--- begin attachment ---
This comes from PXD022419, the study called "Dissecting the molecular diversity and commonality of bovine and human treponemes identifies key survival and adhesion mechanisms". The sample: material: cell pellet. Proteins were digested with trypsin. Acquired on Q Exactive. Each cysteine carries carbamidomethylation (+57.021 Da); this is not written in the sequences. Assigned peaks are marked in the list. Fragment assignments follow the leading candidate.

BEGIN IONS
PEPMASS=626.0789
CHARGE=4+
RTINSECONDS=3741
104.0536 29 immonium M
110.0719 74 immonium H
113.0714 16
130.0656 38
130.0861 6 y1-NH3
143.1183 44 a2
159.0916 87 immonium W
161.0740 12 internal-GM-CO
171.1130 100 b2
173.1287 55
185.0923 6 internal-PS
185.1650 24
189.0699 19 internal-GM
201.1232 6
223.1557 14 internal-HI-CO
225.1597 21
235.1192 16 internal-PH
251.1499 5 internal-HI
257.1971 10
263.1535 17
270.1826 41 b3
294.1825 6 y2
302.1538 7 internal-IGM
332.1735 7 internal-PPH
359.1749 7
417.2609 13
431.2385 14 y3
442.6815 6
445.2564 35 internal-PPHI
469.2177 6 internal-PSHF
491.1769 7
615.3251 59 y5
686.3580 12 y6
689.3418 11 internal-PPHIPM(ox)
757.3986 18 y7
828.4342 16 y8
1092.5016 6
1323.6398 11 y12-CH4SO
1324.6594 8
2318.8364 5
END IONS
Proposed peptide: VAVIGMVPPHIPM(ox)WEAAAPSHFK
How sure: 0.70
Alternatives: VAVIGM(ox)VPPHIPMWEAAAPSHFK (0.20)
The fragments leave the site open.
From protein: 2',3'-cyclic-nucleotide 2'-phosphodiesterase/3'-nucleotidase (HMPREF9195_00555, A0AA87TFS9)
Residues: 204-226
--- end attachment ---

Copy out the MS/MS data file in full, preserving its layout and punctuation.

This comes from PXD022419, the study called "Dissecting the molecular diversity and commonality of bovine and human treponemes identifies key survival and adhesion mechanisms". The sample: material: cell pellet. Proteins were digested with trypsin. Acquired on Q Exactive. Each cysteine carries carbamidomethylation (+57.021 Da); this is not written in the sequences. Assigned peaks are marked in the list. Fragment assignments follow the leading candidate.

BEGIN IONS
PEPMASS=626.0789
CHARGE=4+
RTINSECONDS=3741
104.0536 29 immonium M
110.0719 74 immonium H
113.0714 16
130.0656 38
130.0861 6 y1-NH3
143.1183 44 a2
159.0916 87 immonium W
161.0740 12 internal-GM-CO
171.1130 100 b2
173.1287 55
185.0923 6 internal-PS
185.1650 24
189.0699 19 internal-GM
201.1232 6
223.1557 14 internal-HI-CO
225.1597 21
235.1192 16 internal-PH
251.1499 5 internal-HI
257.1971 10
263.1535 17
270.1826 41 b3
294.1825 6 y2
302.1538 7 internal-IGM
332.1735 7 internal-PPH
359.1749 7
417.2609 13
431.2385 14 y3
442.6815 6
445.2564 35 internal-PPHI
469.2177 6 internal-PSHF
491.1769 7
615.3251 59 y5
686.3580 12 y6
689.3418 11 internal-PPHIPM(ox)
757.3986 18 y7
828.4342 16 y8
1092.5016 6
1323.6398 11 y12-CH4SO
1324.6594 8
2318.8364 5
END IONS
Proposed peptide: VAVIGMVPPHIPM(ox)WEAAAPSHFK
How sure: 0.70
Alternatives: VAVIGM(ox)VPPHIPMWEAAAPSHFK (0.20)
The fragments leave the site open.
From protein: 2',3'-cyclic-nucleotide 2'-phosphodiesterase/3'-nucleotidase (HMPREF9195_00555, A0AA87TFS9)
Residues: 204-226